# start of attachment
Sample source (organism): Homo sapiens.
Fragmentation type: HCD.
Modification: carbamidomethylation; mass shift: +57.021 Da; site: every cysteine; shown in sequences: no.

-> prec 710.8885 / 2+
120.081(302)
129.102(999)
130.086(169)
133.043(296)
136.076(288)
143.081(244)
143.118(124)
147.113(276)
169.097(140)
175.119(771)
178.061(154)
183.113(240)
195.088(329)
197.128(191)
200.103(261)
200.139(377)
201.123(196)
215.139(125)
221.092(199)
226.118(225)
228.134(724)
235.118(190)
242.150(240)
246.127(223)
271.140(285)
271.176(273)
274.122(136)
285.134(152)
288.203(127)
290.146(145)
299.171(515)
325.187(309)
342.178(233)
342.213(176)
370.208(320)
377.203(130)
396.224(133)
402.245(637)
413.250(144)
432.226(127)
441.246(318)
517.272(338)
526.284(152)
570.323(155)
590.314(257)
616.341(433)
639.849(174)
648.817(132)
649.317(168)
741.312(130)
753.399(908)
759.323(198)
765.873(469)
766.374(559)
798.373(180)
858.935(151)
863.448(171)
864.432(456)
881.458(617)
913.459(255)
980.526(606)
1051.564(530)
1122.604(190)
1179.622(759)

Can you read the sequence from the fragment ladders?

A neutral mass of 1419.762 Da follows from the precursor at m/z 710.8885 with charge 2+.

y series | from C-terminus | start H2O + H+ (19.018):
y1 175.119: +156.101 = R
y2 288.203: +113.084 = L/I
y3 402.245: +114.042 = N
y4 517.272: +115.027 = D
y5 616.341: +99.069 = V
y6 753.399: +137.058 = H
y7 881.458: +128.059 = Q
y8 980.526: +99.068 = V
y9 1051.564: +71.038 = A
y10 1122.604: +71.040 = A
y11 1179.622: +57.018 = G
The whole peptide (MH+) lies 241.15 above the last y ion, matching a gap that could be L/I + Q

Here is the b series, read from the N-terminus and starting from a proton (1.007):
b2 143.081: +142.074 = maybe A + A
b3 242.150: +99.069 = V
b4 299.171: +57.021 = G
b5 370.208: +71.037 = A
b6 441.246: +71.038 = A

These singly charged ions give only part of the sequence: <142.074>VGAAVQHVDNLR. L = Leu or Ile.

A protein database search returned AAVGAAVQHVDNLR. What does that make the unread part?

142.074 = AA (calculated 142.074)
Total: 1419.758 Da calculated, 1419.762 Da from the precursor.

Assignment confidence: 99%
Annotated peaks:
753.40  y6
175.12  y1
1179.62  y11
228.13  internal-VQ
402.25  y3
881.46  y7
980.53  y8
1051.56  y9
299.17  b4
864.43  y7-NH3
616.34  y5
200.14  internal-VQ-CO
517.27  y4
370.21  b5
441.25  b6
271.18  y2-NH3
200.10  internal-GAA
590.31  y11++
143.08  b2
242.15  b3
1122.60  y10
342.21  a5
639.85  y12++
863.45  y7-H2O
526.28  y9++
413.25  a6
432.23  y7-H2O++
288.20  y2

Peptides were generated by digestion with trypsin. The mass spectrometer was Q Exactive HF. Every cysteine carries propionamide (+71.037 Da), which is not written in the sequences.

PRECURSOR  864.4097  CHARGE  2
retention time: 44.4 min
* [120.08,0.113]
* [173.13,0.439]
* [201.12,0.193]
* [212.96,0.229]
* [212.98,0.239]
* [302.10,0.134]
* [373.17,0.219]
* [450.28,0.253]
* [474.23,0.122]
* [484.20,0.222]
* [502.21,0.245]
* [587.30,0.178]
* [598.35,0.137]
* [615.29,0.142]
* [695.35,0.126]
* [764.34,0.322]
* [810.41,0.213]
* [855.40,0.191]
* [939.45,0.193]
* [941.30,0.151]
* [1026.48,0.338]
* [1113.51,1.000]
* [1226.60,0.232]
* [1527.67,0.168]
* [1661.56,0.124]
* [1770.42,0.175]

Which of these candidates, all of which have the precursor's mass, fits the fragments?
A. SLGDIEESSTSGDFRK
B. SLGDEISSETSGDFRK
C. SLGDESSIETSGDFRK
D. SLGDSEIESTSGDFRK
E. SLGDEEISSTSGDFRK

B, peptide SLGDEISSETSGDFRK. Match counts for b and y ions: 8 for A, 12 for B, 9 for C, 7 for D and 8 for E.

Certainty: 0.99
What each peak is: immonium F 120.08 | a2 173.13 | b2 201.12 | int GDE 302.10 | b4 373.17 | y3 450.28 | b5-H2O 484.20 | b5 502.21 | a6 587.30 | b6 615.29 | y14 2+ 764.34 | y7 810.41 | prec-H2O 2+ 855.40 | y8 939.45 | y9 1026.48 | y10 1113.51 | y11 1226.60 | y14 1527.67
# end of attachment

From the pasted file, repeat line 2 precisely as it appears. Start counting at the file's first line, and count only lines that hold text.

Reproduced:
Fragmentation type: HCD.